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Nesting of vacuum chambers

  1. Apr 6, 2009 #1
    Hi all,

    I don't presume to know anything about vacuum engineering, but I'm considering trying to build a small homemade medium vacuum, and I was wondering: Is it practical to nest vacuum chambers inside each other?

    I've been surfing the web and can't seem to find any info about it - but it sounds feasible.

    In case I wasn't detailed enough: Say you had a vacuum chamber of maybe 3kPa. Couldn't you encase this chamber with another of equal quality, and simply evacuate them in stages? I'm sure i'm missing something, or they would be doing/have tried this already.
     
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  3. Apr 6, 2009 #2

    MATLABdude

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    It might be possible, but it wouldn't be done because it offers no real advantage (over, say, a 'simple' vacuum chamber that's as large as your outer vacuum chamber). It would take longer to pump your chamber down (due to the inner chamber(s) acting as a baffle--applies only when you're in the molecular flow regime, a few hundred mTorr, atmospheric is 760 Torr). Additionally, the increased surface area would allow more contaminants (primarily water, and any heavier / stickier hydrocarbons) to remain in your system.

    However, what is frequently done is to use a load-lock (basically an airlock for your samples). You keep your main (large) vacuum chamber at very high vacuum (10^-6 Torr or lower), and then load in samples through your much smaller load lock, which is repeatedly brought up to atmospheric to load in samples. In this way, you don't have to spend as much time pumping down your main chamber, and you don't have to worry as much about contaminants getting into your main chamber (the nice thing about the really persistent contaminants is that they tend to stick on walls--i.e. in your load lock).

    EDIT: Result of a Google search on vacuum loadlock:
    http://www.mdc-vacuum.com/searchs/doc/LoadLock-Intro.htm
     
  4. Apr 6, 2009 #3

    mgb_phys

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    Another trick is to have two concentric O-rings and pump out the gap between them.
    The outer O-ring takes the mechanical load between atmosphere and vacuum and the inner ones stops anything that leaks through the outer O-ring getting into the chamber.
    It's also a good way of telling if a leak is a real leak through an O-ring or some outgassing/contamination issue.
     
  5. Apr 6, 2009 #4
    Thks, that definitely sheds some light on the issue - I'll probably go with a conventional chamber, and the two concentric O-rings sounds like a good idea...

    My reason for suggesting it was the buffer zones provided by nesting the chambers might make whole apparatus safer by distributing the pressure stress between two chambers, instead of having it concentrated on just one (I'm a little terrified of vacuum chambers to be honest).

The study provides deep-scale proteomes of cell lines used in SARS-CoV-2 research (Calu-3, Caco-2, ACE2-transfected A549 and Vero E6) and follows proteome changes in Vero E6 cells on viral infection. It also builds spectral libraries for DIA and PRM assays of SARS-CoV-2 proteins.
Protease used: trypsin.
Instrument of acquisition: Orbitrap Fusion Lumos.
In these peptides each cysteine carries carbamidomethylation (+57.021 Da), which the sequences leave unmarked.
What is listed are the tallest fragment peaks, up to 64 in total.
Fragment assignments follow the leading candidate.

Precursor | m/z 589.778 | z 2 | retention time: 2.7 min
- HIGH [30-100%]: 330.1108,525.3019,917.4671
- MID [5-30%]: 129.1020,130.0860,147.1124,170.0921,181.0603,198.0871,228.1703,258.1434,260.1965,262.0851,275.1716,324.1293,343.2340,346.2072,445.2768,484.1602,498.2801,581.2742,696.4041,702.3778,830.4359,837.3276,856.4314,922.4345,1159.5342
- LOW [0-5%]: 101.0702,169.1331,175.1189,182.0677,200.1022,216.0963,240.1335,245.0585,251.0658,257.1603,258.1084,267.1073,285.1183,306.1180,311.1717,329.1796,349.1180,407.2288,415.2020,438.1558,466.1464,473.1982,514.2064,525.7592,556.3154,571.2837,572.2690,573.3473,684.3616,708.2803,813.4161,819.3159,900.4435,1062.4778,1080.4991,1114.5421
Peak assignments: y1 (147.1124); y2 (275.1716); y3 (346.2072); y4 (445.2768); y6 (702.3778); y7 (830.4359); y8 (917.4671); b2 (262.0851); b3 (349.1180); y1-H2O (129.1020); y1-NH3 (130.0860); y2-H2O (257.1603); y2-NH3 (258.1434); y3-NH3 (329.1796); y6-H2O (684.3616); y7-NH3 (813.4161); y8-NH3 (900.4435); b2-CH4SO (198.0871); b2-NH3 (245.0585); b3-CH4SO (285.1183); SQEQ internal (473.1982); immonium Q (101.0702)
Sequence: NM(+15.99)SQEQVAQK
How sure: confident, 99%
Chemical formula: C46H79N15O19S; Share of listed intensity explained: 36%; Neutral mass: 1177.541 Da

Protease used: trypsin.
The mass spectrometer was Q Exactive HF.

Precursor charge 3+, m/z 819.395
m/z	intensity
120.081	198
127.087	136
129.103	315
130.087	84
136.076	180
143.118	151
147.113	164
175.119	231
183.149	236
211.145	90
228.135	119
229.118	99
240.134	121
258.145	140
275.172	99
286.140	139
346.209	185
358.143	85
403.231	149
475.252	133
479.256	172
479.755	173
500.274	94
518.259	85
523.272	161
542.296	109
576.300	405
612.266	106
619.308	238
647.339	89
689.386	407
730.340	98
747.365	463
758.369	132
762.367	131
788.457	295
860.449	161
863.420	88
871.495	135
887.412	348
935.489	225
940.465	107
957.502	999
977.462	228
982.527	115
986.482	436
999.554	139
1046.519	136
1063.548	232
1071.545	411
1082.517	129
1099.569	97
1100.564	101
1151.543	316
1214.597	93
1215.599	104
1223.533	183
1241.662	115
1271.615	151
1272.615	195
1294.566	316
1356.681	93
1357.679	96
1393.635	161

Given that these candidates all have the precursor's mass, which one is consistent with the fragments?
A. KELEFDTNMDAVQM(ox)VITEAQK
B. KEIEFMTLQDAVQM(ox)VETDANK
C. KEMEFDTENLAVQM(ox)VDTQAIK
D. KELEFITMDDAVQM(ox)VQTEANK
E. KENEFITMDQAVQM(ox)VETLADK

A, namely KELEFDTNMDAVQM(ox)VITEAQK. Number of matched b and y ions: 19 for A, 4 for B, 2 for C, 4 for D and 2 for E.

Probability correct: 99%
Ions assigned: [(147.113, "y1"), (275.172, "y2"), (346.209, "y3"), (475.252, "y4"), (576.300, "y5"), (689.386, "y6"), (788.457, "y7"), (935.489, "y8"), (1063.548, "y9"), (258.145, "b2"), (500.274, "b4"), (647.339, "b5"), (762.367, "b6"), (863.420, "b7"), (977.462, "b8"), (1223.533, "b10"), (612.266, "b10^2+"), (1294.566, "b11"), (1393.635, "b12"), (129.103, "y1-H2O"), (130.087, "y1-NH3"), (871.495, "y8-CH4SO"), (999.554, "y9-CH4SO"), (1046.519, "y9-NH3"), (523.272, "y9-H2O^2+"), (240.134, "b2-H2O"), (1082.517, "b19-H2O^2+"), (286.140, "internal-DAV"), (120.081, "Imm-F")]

6. Apr 6, 2009 #5

    mgb_phys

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    It's not really worth it from a stress point of view. As you get to higher and higher vacuum it becomes pregressively harder to get those last molecules out but even at the rough vacuum you will have almost all of the atmospheric pressure.

    Mechanically holding 1 atmosphere isn't difficult (it's only 14psi) and so there isn't much energy stored in a vacuum chamber.
    Gas bottles on the other hand, 6ft tall, 150lbs of steel and pressurised to 3000psi - those scare me ****less!
     
  7. Apr 6, 2009 #6

    MATLABdude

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    Are you more likely to be killed or maimed in a catastrophic vacuum chamber failure, or a catastrophic gas cylinder failure?

    My money would be on the gas cylinder (especially if you get suffocated / blown-up by the former contents), or the cylinder rockets towards you at whatever velocity once the head is sheared off (link goes to a Mythbuster video):
     
    Last edited by a moderator: Sep 25, 2014
  8. Apr 6, 2009 #7
    I have seen nested vacuum chambers when we wanted a vacuum chamber with the walls at 2 kelvin, so we had on the outside an insulating vacuum with lots of superinsulation. For vacuum chambers at room temperature, 10^-9 torr is easy, as long as you have found all the real leaks.
     
  9. Apr 6, 2009 #8

    mgb_phys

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    I've never heard of a catastrophic vacuum chamber failure accident.
    But every chemistry lab will gleefully show you the hole in the wall where a cylinder got dropped.
    Personally I just put a hole in the ceiling after failing to vent a line before taking a spanner to a regulator
     
    Last edited: Apr 7, 2009
  10. Apr 7, 2009 #9

    Borek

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    It was always my idea to use this approach (of one pressure vessel inside the other) not for vacuum, but for deep sea vehicules.
     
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